Hope, Change and Traffic Jams
We were able to penetrate as near as three blocks from the embassy before we were prohibited by perimeter security from going any further. I argued with my husband about where to park: there was definitely an apocalyptic feeling to the empty streets. By that time most of the crowds were already at the mall and what remained were patrols of heavily armed soldiers, humvees, police and sharpshooters. I insisted that we should just park illegally -- seriously, were the cops going to ticket us today? They obviously had bigger duties to attend to.
My husband retorted that he wasn't worried about being ticketed or even towed. "Today is the sort of day they'll just blow up the car. We'll return and find all that's left is scorched pavement and bits of melted rubber."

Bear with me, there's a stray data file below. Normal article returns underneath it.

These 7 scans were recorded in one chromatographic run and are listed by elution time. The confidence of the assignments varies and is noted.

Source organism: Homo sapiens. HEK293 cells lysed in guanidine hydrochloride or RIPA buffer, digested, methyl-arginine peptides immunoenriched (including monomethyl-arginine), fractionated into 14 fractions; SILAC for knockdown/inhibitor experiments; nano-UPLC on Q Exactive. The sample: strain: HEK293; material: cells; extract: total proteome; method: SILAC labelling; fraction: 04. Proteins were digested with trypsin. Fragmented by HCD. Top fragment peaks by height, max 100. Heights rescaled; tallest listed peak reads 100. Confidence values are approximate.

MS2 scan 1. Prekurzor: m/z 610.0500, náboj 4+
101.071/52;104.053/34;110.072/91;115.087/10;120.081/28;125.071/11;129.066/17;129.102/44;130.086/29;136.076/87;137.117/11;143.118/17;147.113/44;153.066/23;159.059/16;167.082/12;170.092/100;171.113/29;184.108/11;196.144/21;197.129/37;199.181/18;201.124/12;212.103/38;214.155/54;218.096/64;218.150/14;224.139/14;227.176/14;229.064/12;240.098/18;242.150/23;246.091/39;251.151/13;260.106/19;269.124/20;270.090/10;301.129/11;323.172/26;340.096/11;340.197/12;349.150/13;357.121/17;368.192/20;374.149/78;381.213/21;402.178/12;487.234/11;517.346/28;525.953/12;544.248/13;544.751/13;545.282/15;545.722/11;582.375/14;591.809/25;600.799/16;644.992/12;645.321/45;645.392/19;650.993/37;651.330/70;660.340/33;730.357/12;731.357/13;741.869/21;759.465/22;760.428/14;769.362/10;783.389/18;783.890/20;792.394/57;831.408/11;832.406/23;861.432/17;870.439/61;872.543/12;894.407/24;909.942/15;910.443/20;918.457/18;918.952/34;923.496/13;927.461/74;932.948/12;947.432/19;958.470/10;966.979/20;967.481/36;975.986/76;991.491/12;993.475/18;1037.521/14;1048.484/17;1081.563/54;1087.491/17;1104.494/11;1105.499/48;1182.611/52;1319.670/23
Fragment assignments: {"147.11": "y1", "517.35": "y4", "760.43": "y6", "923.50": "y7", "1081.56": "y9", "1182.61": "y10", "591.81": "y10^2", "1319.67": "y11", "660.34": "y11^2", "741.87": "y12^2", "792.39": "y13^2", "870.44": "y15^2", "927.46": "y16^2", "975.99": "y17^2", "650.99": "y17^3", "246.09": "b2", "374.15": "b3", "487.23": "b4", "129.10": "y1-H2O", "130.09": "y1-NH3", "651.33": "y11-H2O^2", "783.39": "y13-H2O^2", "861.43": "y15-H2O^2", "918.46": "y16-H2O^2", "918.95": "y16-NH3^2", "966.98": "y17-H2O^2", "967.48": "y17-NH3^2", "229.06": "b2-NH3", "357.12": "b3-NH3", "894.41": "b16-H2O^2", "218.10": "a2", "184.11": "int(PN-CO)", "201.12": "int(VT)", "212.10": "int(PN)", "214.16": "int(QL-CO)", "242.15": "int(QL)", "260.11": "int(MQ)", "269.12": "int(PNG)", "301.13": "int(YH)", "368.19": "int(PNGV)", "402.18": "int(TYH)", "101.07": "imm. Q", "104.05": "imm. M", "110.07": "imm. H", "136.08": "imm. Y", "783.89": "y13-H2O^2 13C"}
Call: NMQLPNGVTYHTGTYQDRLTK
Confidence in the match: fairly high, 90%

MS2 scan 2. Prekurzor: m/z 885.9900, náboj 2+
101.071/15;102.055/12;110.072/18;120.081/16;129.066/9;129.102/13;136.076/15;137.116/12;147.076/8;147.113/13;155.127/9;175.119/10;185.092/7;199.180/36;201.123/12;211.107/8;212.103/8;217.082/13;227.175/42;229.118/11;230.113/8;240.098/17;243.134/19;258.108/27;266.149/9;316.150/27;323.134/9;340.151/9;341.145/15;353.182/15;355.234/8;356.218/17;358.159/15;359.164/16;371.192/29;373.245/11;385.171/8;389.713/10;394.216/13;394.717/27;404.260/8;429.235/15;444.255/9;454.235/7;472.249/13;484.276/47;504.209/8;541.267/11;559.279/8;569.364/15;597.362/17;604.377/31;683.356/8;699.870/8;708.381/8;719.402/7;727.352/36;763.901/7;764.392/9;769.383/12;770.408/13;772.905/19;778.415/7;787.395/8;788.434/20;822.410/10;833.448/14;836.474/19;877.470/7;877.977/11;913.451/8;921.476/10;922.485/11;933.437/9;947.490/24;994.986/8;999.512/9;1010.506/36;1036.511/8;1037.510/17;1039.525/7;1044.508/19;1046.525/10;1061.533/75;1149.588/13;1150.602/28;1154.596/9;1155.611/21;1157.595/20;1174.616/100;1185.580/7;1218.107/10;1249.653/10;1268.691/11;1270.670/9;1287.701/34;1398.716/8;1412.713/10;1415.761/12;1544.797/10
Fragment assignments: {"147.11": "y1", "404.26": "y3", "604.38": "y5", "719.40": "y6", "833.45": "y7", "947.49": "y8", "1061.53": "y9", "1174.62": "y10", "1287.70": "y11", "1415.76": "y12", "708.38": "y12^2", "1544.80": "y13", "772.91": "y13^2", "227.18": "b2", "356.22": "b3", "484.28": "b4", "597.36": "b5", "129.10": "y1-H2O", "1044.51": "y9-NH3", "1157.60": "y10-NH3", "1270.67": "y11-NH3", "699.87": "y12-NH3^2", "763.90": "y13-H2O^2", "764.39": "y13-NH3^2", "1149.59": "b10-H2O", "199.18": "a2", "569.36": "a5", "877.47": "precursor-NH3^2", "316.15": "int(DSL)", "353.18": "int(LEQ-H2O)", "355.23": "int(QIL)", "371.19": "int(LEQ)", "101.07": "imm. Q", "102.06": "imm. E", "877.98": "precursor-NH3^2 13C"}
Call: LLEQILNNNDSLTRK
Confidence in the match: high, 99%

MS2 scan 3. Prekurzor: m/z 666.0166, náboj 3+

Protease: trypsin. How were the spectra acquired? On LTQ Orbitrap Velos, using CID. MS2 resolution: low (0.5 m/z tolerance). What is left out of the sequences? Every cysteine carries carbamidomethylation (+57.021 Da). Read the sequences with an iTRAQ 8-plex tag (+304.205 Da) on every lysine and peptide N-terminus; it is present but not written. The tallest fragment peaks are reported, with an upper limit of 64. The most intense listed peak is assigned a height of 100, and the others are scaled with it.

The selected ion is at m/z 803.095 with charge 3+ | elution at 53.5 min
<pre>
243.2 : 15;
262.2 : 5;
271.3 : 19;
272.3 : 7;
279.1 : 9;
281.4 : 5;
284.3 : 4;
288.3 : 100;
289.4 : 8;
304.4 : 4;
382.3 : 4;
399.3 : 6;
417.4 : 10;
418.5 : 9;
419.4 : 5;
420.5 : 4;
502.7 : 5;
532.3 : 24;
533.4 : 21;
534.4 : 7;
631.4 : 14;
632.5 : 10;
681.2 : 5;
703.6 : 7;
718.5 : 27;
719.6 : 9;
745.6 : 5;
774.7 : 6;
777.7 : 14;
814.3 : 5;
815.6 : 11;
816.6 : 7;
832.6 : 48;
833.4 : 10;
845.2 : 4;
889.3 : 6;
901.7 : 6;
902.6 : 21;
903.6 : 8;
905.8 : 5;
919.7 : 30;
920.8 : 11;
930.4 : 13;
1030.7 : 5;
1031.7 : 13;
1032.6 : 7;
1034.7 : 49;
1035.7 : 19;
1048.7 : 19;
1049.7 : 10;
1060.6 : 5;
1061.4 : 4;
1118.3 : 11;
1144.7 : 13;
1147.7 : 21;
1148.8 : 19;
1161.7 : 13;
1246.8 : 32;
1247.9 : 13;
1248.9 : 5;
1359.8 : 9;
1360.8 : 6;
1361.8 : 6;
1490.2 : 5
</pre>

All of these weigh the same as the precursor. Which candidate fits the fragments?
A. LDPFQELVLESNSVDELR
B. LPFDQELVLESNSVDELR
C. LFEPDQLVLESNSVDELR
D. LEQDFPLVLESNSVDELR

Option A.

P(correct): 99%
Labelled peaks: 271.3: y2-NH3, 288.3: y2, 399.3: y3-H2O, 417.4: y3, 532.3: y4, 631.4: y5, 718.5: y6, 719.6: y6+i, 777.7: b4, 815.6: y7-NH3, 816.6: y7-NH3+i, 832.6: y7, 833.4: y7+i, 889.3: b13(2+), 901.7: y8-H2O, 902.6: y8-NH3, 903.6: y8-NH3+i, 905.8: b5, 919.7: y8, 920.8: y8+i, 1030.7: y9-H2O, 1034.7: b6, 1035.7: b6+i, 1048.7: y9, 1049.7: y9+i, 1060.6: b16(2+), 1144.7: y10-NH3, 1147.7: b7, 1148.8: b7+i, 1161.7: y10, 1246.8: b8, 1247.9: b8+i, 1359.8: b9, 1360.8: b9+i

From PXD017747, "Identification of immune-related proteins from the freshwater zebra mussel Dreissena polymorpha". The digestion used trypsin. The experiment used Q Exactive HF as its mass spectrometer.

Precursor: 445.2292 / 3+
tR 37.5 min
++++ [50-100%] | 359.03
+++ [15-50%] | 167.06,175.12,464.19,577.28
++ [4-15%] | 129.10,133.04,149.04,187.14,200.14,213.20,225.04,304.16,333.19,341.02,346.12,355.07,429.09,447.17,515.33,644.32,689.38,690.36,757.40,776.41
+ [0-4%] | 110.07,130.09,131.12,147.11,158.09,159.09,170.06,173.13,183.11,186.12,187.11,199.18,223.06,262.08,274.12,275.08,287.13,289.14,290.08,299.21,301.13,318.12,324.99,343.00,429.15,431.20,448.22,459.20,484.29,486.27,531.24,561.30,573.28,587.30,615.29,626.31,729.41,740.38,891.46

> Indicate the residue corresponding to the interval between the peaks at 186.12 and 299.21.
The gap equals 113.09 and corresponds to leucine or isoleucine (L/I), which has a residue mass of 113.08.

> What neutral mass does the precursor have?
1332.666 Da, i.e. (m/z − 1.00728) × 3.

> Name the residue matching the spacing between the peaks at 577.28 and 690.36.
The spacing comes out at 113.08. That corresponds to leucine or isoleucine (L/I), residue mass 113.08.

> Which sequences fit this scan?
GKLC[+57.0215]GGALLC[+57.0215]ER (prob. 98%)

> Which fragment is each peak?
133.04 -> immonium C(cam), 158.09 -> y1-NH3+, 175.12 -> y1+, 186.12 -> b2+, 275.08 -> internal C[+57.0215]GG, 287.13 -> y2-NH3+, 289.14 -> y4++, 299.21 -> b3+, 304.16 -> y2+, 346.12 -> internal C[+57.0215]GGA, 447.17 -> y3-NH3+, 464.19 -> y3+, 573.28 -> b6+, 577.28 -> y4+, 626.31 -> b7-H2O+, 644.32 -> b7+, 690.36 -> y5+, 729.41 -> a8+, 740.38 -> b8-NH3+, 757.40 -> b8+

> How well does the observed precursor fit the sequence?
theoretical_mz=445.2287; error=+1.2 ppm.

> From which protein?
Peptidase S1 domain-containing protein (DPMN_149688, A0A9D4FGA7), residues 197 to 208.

He had a point there. So we drove around until we found a meter that didn't have a temporary no-parking sign taped to it, buttoned up our coats and walked in the direction of the cheers. It was definitely a more subdued day than four years ago, when the entire city felt seized by Obama-mania. Even the street vendors seemed to offer fewer souvenir tchochkes -- the tables of "Obama Nation" T-shirts and commemorative crockery looked positively meager in comparison to the riches of memorabilia four years ago. I suppose you could build a whole political thesis out of this observation: What does it say about Obama's diminished popularity? etc., etc. But the Washingtonian in me thought, "Meh. Second term."